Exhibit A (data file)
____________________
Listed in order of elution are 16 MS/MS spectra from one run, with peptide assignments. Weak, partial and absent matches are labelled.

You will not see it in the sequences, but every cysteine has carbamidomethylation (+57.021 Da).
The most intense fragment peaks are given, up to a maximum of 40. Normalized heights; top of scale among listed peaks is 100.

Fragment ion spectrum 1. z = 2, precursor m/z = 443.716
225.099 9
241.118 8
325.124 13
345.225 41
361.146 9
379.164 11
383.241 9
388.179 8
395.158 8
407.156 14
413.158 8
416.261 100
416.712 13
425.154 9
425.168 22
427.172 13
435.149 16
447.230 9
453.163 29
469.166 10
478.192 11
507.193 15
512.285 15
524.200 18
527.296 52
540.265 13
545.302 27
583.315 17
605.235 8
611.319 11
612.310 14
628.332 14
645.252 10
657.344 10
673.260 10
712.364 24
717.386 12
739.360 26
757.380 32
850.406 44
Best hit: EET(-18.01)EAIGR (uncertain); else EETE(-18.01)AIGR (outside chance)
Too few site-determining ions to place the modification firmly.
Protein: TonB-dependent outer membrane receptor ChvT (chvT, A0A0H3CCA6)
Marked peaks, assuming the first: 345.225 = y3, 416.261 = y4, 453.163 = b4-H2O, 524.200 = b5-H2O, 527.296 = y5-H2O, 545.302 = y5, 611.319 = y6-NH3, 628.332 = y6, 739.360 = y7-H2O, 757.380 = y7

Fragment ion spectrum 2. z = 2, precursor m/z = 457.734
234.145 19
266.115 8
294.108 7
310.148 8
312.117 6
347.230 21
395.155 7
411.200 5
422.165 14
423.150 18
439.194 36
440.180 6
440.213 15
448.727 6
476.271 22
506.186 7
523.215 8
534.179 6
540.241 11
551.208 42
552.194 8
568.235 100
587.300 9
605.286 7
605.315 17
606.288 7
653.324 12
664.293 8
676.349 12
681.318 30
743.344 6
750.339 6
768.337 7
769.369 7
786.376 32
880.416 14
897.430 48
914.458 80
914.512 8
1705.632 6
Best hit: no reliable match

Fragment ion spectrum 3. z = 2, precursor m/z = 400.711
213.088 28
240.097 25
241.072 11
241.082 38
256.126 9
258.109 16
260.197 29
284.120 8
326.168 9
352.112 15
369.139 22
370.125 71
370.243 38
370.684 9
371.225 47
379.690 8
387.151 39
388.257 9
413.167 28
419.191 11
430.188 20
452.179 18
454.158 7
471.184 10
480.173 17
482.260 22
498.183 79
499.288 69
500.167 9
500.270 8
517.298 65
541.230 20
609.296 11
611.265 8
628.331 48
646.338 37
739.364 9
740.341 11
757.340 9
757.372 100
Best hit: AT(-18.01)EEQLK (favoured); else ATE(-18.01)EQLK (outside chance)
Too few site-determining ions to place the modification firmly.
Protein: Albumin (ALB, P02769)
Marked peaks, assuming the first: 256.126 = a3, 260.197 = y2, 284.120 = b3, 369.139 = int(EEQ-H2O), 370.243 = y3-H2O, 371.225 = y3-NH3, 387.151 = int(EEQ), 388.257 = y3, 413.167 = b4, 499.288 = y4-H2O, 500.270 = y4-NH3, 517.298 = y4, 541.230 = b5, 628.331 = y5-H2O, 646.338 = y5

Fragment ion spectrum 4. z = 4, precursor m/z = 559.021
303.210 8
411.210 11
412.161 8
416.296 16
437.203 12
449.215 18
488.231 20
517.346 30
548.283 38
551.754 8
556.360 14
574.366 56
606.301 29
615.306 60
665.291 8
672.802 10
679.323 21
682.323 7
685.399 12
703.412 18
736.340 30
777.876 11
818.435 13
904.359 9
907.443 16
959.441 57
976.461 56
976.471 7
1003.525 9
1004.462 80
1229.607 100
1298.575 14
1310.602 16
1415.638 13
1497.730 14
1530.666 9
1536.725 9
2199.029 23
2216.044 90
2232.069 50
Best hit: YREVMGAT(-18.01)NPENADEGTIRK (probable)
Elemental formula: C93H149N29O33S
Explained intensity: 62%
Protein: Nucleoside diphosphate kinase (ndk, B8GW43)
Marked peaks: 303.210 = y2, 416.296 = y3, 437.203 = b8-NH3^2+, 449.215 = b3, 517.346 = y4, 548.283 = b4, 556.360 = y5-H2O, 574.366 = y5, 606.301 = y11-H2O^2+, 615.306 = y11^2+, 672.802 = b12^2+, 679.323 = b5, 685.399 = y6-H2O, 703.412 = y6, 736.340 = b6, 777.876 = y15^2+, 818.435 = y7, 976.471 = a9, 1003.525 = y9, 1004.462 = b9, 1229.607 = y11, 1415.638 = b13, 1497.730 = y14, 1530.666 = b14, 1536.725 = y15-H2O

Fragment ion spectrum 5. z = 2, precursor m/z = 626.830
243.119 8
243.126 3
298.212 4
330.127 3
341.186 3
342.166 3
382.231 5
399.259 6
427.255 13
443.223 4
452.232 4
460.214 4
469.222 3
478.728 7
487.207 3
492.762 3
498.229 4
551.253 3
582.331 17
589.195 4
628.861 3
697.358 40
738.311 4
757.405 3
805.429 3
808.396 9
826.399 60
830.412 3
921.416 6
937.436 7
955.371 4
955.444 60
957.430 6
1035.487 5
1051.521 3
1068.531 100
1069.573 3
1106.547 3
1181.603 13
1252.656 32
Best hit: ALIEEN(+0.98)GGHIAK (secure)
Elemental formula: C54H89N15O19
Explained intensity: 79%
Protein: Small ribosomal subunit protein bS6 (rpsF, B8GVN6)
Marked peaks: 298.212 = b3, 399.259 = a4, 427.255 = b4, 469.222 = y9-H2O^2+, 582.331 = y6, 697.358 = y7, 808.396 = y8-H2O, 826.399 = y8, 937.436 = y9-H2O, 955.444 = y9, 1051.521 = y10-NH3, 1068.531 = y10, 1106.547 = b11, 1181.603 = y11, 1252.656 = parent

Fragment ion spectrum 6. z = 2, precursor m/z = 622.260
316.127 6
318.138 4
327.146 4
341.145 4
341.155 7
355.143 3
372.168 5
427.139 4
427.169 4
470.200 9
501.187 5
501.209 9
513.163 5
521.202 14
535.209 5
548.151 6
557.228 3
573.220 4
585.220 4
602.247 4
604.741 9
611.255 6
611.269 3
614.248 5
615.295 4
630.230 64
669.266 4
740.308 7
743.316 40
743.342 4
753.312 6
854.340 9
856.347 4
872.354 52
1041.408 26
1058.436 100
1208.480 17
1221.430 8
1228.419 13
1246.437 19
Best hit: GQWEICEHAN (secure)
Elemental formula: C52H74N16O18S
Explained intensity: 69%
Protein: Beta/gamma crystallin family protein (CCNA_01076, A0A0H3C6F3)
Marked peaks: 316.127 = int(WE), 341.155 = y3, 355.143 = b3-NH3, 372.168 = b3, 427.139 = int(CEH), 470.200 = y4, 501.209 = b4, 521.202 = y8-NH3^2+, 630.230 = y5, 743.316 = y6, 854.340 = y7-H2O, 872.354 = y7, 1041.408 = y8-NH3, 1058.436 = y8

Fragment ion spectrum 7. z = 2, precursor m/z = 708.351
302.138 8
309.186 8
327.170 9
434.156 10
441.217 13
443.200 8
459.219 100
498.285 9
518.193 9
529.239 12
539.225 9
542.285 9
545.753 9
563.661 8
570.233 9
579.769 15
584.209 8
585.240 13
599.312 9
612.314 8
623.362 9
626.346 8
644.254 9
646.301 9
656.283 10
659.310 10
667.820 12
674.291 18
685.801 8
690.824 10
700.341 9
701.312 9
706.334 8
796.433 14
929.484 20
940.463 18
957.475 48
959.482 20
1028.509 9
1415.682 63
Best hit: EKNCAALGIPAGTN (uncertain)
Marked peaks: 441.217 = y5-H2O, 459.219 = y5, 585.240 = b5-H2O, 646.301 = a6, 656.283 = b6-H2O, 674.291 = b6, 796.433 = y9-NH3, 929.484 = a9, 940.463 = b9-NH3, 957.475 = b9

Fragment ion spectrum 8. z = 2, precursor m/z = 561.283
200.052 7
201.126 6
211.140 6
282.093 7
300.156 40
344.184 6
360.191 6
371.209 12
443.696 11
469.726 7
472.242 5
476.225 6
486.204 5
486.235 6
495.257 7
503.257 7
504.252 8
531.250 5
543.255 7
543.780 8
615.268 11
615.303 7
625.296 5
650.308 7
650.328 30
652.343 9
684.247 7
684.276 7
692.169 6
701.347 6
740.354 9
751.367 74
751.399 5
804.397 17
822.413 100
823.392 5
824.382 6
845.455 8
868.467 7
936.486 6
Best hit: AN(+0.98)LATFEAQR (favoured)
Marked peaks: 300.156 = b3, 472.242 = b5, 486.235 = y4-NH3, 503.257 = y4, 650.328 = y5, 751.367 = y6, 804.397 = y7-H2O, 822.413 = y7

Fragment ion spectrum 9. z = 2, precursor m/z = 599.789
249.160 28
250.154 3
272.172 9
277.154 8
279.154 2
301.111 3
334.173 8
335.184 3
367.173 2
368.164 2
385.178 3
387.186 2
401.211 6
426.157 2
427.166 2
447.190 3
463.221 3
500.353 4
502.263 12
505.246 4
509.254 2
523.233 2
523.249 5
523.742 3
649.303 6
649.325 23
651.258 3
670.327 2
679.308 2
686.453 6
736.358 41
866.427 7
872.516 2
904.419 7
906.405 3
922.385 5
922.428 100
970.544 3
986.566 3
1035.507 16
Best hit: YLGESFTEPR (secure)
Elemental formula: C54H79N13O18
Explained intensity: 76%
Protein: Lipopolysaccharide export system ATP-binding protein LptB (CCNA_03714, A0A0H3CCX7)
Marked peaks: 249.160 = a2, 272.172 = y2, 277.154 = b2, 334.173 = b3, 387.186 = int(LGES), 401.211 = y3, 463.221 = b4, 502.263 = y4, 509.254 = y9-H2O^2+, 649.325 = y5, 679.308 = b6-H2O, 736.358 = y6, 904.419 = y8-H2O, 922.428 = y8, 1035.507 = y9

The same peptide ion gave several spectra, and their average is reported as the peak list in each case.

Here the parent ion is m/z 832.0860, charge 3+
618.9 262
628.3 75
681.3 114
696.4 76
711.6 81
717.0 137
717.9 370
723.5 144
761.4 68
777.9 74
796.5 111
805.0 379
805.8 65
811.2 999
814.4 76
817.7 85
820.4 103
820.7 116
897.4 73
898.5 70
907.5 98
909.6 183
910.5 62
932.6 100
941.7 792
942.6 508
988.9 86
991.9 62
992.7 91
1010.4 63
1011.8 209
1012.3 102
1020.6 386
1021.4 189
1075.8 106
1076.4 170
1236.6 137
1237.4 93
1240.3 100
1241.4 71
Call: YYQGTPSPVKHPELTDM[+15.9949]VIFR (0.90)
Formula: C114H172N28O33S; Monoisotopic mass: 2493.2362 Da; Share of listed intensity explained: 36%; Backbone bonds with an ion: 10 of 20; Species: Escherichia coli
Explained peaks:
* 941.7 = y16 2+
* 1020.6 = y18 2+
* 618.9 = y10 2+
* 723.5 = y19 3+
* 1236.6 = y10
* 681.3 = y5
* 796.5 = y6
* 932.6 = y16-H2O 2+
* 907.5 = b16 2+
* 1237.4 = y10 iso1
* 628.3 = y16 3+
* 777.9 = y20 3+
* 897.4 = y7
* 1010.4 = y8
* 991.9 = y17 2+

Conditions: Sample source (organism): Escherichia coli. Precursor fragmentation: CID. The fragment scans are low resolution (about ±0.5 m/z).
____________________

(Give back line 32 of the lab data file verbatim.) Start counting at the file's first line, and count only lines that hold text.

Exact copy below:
583.315 17